There is a chance that the price of oil could fall below $90, as it did as recently as January 2011 when the refiner acquisition cost averaged $88.04 per barrel.4 The general view among most energy analysts is that while the price could fall below $90 per barrel, any such drop is unlikely to be sustained. World economic growth is expected to pick up next year and this could lead to stronger growth in demand, especially in countries such as China.
While a sustained drop in the price of oil is unlikely, certain factors should contribute to continued moderation in the price over the next few years. At present, the amount of oil that has been removed from the market because of unplanned disruptions in OPEC countries (mainly Libya) averaged 2.2 mm b/d in October 2013.5 Separately, planned maintenance has reduced production in Iraq by 0.4 b/d; it is expected to be back on stream at the beginning of 2014. There is also 0.7 mm b/d in unplanned supply disruptions in non-OPEC countries. Eventually, resumed production will help offset the pressure from increased consumption.
Beyond Oil and Natural Gas
Beyond these dramatic changes in the U.S. oil and gas sectors, other positive trends are attributable to improvements in energy efficiency and continuing expansion of renewable forms of energy, especially wind and solar power. These topics will be the focus of future reports.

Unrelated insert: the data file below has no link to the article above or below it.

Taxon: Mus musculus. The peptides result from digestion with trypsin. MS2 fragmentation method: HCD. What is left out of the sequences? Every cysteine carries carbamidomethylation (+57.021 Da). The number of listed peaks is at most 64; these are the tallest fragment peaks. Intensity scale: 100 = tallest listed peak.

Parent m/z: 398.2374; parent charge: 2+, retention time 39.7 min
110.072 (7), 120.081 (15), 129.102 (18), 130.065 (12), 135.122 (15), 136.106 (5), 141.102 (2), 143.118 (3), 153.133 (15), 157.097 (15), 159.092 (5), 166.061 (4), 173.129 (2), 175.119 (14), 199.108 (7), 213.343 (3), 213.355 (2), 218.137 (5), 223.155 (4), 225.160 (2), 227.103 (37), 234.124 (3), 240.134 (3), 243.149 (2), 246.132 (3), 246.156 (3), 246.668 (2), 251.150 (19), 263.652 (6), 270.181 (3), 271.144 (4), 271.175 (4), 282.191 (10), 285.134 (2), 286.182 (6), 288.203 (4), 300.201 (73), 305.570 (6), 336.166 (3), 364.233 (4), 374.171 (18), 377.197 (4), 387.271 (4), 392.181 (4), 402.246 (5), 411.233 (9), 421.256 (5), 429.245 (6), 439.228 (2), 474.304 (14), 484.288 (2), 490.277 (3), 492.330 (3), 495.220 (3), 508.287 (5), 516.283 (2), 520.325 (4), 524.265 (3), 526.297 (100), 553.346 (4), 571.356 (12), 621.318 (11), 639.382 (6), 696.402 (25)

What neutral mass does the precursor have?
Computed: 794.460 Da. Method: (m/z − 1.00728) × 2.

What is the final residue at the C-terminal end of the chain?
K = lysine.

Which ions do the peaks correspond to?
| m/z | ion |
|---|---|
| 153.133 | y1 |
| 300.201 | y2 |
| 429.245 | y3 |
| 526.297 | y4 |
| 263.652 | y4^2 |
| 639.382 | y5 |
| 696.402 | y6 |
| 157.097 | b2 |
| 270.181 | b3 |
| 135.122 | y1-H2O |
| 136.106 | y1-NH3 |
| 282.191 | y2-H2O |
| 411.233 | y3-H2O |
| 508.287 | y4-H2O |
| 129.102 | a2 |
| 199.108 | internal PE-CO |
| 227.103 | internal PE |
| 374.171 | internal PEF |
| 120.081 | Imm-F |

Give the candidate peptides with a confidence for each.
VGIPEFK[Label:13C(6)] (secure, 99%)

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- 1. U.S. Energy Information Administration, Short-Term Energy and Winter Fuels Outlook (STEO), November 2013, www.eia.gov/forecasts/steo.
- 2. In 1986, the price of oil collapsed as non-OPEC production grew in response to the high prices experienced in the wake of the two price shocks of the 1970s. As non-OPEC production grew, OPEC’s spare capacity swelled and member countries no longer found it in their interest to maintain production cutbacks. As they expanded production, prices fell rapidly. They began to recover somewhat starting in the middle of 1999.
- 3. U.S. Energy Information Administration, Annual Energy Outlook 2013, April 2013, www.eia.gov/forecasts/aeo/pdf/0383(2013).pdf.
- 4. As recently as December 2012, the WTI spot price averaged $87.48 per barrel. In January 2013, it was back up to $94.76 per barrel. The WTI spot price was not a good benchmark then because it was depressed by growing supplies of oil in the Midwest that could not be shipped through pipelines. The Brent spot price in December 2012 averaged $109.39 per barrel and the refiner acquisition cost of crude, which is based on prices paid by refiners for all oil, averaged $105.69 per barrel.
- 5. U.S. Energy Information Administration, Short-Term Energy Outlook (STEO), November 2013, pp. 2-3.